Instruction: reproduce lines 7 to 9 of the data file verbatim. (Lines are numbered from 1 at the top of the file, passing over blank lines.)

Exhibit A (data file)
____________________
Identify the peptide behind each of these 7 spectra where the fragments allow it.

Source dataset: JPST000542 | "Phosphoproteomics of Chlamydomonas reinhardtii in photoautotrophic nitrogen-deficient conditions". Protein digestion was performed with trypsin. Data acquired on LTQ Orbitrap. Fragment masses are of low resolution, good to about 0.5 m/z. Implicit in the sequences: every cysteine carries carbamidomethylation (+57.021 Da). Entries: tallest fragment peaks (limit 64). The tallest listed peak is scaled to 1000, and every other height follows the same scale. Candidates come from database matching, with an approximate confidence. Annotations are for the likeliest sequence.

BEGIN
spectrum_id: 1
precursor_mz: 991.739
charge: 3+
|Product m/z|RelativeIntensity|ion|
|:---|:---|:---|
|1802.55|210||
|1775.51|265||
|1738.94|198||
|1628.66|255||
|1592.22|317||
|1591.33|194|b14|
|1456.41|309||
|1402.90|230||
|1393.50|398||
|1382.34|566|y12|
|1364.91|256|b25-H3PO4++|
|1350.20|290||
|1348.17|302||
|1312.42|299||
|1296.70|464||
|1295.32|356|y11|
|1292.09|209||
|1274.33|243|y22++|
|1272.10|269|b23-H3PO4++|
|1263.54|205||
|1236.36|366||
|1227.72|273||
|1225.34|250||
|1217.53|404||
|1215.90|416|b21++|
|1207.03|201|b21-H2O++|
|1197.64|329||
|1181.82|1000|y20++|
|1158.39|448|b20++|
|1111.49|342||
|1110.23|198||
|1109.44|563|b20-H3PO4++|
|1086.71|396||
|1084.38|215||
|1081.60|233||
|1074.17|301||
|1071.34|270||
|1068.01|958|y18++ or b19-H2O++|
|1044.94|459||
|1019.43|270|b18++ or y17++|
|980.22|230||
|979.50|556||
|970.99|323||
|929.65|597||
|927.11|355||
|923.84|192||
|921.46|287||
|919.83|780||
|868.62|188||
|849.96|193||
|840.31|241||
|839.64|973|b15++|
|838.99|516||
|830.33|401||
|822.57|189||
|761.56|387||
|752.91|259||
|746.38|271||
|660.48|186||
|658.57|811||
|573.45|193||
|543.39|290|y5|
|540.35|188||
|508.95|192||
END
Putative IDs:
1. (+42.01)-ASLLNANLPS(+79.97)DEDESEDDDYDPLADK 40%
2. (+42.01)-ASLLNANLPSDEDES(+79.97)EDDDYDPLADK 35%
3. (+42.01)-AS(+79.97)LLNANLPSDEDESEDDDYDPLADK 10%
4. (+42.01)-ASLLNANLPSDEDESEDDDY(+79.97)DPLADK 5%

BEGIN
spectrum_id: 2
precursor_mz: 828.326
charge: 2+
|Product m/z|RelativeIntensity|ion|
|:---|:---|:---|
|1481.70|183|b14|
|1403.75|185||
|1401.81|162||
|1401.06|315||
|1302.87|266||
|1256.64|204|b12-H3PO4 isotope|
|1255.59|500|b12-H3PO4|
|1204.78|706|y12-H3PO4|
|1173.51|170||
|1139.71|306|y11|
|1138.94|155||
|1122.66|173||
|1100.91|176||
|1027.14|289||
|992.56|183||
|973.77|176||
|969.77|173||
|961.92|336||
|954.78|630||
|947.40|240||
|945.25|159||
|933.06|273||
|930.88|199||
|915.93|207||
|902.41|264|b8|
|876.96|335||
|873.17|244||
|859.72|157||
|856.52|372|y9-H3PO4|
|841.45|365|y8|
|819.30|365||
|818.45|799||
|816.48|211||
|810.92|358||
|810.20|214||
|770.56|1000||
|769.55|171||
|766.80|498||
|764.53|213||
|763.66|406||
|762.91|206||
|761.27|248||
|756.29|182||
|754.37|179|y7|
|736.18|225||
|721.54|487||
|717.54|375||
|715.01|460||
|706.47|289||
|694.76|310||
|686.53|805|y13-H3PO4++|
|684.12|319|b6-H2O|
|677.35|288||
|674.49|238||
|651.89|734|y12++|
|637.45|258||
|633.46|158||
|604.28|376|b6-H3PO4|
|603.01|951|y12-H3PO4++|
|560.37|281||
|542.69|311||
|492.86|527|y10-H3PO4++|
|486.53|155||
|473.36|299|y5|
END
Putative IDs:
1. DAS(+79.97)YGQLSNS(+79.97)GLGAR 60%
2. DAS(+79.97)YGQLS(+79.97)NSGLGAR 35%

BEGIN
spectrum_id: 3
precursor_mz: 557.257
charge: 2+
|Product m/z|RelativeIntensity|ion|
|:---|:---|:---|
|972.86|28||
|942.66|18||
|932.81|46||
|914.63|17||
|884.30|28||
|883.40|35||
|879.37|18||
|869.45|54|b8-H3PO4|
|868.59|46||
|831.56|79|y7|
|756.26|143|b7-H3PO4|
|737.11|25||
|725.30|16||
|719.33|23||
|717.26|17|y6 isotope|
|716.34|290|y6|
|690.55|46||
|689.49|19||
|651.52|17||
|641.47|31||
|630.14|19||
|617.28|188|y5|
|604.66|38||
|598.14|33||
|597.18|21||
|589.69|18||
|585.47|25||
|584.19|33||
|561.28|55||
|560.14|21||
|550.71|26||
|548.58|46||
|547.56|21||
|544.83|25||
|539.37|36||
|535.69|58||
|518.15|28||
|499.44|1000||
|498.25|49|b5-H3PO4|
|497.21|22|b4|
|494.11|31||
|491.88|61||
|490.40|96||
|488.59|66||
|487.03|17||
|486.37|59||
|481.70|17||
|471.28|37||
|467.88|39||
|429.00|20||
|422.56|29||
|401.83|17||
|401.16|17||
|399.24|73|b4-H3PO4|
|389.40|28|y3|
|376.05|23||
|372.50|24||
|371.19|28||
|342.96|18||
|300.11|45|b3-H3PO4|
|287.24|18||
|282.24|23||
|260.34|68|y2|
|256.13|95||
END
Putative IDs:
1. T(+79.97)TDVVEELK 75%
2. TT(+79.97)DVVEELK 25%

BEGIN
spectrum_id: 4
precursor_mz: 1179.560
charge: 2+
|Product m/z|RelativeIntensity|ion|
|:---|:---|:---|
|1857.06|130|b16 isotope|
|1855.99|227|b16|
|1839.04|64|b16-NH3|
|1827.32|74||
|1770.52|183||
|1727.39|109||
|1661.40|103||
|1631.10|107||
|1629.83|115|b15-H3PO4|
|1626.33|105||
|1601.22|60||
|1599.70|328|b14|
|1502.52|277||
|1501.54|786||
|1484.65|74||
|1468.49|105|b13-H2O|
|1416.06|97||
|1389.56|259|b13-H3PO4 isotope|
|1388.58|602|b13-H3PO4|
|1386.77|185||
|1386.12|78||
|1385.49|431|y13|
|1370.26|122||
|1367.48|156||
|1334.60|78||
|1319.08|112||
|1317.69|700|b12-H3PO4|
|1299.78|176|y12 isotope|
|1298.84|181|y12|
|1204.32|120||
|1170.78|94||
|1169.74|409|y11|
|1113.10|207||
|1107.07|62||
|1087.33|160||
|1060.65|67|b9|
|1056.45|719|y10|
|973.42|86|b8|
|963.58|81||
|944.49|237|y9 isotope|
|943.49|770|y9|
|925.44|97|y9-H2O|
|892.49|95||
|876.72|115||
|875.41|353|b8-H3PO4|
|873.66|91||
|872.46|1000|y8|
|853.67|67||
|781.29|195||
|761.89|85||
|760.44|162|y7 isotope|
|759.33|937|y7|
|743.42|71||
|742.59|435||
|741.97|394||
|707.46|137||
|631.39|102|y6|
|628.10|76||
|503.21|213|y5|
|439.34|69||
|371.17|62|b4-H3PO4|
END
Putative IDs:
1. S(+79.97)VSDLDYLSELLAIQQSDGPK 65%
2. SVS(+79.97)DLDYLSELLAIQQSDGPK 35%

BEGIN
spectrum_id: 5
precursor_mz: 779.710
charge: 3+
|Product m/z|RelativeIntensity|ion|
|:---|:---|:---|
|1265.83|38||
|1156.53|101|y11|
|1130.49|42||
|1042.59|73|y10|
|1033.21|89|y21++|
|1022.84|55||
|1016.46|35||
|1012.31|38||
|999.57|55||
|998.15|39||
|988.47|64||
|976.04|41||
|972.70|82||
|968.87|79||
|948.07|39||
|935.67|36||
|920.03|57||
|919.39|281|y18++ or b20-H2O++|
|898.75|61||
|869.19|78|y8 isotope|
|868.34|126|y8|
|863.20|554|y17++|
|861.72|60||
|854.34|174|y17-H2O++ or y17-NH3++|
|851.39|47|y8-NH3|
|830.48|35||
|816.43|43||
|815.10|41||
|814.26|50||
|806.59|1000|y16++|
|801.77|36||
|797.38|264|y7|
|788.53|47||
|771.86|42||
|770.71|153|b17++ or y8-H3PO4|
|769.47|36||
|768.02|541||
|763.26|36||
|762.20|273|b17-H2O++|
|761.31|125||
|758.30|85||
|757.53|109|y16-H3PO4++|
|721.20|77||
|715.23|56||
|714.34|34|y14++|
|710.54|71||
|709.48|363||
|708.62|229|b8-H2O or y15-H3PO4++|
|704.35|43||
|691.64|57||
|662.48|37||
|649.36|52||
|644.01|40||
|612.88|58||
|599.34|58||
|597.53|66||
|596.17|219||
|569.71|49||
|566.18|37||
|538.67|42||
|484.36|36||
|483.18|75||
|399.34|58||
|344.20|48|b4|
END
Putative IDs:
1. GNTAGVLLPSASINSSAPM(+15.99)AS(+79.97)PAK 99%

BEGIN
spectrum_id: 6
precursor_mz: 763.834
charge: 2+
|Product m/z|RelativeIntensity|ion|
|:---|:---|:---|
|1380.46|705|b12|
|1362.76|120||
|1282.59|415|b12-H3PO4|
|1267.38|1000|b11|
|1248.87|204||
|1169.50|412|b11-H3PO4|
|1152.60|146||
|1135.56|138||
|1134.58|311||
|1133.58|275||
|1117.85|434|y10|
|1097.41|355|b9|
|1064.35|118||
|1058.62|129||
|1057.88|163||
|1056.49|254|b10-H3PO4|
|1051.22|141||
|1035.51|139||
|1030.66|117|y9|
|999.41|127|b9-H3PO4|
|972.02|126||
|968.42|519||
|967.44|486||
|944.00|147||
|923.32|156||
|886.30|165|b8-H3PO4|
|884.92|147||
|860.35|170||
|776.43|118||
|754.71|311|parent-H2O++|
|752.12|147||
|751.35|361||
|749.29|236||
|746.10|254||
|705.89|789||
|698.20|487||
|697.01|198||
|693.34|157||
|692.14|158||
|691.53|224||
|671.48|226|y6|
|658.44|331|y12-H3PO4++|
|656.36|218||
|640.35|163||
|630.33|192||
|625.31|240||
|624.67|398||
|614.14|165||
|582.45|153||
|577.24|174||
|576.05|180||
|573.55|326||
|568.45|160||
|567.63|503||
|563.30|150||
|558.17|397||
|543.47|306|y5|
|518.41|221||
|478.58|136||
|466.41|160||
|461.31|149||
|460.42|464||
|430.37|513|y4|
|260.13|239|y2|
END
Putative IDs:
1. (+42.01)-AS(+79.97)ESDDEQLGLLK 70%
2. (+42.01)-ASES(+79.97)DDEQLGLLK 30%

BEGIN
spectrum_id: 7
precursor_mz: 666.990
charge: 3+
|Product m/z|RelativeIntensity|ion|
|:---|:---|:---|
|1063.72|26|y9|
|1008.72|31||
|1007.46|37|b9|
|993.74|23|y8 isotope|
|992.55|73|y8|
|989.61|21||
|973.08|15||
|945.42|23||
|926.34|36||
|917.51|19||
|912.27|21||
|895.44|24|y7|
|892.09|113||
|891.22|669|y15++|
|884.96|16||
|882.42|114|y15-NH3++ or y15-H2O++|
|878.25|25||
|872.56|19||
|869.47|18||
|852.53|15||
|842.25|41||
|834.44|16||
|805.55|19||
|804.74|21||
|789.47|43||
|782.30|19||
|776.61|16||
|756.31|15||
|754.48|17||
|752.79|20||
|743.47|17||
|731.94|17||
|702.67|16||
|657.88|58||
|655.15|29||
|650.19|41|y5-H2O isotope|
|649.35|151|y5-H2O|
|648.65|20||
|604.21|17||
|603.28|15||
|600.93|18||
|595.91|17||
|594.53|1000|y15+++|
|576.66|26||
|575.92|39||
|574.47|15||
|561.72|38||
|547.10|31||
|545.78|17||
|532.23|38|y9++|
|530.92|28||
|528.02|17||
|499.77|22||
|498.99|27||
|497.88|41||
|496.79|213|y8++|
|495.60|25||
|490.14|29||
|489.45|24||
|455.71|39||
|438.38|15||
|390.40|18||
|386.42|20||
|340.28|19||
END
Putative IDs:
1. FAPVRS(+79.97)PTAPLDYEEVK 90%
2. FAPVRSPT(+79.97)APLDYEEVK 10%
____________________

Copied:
|Product m/z|RelativeIntensity|ion|
|:---|:---|:---|
|1802.55|210||